Brainly, a Krakow, Poland-based peer-to-peer learning platform, raised $30 million in funding. Naspers, led the round and was joined by investors including Runa Capital and Manta Ray.

Mixhalo, a San Francisco-based real-time audio platform, raised $10.7 million Series A funding. Foundry Group led the round, and was joined by investors including Sapphire Sport, Founders Fund, Defy Partners, and Cowboy Ventures,

Minute.ly, a Tel Aviv-based AI-driven video enhancement startup, raised $8 million funding. Investors included Infront and Ansonia Holdings Singapore B.V.

Agrivida, a Medford, Mass.-based agricultural biotech firm, raised $8 million in funding. Investors included Open Prairie, ARCH Venture Partners, Batios -Holdings Limited, Cultivian Sandbox, Syngenta Ventures, Maschhoff’s Agricultural Holdings, and Middleland Capital.

Intelligence Node, a New York-based company focused on retail analytics and pricing intelligence, raised $5.5 million in Series B funding. Investors included Cornerstone Fund, Calibre Ventures, MegaDelta Capital Advisors, and Orios Venture Partners.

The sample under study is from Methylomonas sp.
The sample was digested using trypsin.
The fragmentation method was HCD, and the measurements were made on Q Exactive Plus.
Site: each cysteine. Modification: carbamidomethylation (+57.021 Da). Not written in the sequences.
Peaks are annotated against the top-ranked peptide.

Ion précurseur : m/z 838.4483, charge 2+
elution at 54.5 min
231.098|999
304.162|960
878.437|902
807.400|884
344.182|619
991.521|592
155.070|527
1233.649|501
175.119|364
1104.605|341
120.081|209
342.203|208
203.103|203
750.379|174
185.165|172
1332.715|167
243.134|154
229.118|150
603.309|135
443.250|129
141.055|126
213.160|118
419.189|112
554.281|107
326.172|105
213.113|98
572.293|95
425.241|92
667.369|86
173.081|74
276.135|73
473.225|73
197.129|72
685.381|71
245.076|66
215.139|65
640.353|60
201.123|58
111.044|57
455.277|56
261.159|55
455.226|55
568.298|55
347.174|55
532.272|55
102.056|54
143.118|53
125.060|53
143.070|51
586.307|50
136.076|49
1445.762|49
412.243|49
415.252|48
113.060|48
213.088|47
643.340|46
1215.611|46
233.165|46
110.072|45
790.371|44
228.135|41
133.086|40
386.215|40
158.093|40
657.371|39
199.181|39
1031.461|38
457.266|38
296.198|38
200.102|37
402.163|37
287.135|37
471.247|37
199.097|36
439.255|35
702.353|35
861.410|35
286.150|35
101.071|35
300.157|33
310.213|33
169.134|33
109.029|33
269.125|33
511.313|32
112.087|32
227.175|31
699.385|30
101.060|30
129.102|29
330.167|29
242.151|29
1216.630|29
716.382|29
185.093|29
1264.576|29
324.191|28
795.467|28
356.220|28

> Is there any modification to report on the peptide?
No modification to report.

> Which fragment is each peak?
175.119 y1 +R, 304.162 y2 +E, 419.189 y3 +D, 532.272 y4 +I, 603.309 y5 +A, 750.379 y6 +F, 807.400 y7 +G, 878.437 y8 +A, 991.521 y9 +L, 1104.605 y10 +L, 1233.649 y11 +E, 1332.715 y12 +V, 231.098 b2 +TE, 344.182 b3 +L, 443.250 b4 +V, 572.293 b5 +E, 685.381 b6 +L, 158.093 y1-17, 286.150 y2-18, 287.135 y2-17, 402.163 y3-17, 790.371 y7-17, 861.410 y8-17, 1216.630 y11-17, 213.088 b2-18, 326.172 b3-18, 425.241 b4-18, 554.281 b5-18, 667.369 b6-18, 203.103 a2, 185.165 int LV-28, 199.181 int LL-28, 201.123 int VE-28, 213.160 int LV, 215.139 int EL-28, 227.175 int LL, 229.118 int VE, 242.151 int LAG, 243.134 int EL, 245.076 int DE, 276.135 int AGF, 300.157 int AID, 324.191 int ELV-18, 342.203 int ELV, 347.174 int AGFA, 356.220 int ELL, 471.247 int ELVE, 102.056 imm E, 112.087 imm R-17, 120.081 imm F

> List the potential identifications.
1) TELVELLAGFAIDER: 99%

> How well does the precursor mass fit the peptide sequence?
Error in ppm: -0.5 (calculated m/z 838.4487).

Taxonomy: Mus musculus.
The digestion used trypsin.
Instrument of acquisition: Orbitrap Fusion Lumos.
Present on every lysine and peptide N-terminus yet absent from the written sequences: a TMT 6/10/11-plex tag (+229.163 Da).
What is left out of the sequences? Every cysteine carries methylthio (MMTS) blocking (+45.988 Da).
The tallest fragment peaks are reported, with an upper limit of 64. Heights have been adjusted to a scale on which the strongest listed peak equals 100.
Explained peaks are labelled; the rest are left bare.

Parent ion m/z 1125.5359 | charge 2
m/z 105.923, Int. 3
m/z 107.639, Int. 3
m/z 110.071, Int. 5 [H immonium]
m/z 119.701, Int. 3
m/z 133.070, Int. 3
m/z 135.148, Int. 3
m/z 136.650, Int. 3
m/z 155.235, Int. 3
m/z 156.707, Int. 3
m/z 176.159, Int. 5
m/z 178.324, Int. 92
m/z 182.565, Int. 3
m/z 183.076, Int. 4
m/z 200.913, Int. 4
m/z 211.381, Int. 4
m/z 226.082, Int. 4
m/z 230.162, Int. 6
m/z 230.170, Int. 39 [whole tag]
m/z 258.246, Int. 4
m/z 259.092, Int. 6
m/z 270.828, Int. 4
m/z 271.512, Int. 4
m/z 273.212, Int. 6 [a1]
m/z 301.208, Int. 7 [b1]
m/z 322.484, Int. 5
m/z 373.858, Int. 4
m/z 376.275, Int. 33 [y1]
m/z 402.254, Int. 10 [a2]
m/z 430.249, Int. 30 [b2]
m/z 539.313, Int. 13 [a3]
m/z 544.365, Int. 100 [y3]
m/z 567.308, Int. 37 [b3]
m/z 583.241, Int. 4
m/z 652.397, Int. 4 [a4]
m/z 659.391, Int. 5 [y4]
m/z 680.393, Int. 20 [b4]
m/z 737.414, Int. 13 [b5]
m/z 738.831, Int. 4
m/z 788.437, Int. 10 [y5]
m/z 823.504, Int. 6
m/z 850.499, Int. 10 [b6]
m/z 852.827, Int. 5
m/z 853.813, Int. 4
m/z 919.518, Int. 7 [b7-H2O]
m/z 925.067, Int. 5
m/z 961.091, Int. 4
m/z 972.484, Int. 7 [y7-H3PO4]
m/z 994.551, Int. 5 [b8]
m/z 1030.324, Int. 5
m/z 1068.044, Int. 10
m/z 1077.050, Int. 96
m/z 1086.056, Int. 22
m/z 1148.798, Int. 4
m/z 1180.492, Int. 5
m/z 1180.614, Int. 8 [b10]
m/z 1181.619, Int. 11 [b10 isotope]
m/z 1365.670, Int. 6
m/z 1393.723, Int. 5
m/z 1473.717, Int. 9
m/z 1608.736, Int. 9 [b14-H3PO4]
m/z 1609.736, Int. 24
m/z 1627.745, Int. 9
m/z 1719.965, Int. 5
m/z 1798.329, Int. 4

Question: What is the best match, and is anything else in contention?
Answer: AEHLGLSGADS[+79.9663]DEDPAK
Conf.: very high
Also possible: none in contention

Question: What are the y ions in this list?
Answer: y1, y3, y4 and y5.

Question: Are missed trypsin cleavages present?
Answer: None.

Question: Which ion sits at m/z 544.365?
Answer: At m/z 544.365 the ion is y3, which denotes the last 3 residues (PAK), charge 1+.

Leafwire, a Denver-based cannabis business network, raised $1 million in seed funding. Investors included Network Ventures, Silverleaf Venture Partners, KEY Investment Partners, and One East Partners.

HEALTH AND LIFE SCIENCES DEALS

CIOX an Alpharetta, Ga.-based health information technology company, raised $30 million in funding. Merck GHIF  and New Mountain Capital led the round.

ArunA Bio, an Athens, Ga.-based maker of neural exosomes for neurodegenerative diseases, raised $13 million funding from investors including Eshelman Ventures.

VIDA Diagnostics, a Coralville, Iowa-based firm focused on AI and pulmonary care, raised an undisclosed amount of funding. UnityPoint Health Ventures was the investor.

PRIVATE EQUITY DEALS

AeroSafe Global, a Rochester, N.Y.=based cold-chain-as-a-service provider, raised $31.5 million in funding. Investors included Peloton Equity, Hamilton Lane, and Flexstone Partners. 

-The Carlyle Group and Stellex Capital Management agreed to acquire and merge Vigor Industrial, a Portland, Or.-based maritime services company and MHI Holdings, a Norfolk, Va.-based ship repair and maintenance firm. Financial terms weren’t disclosed.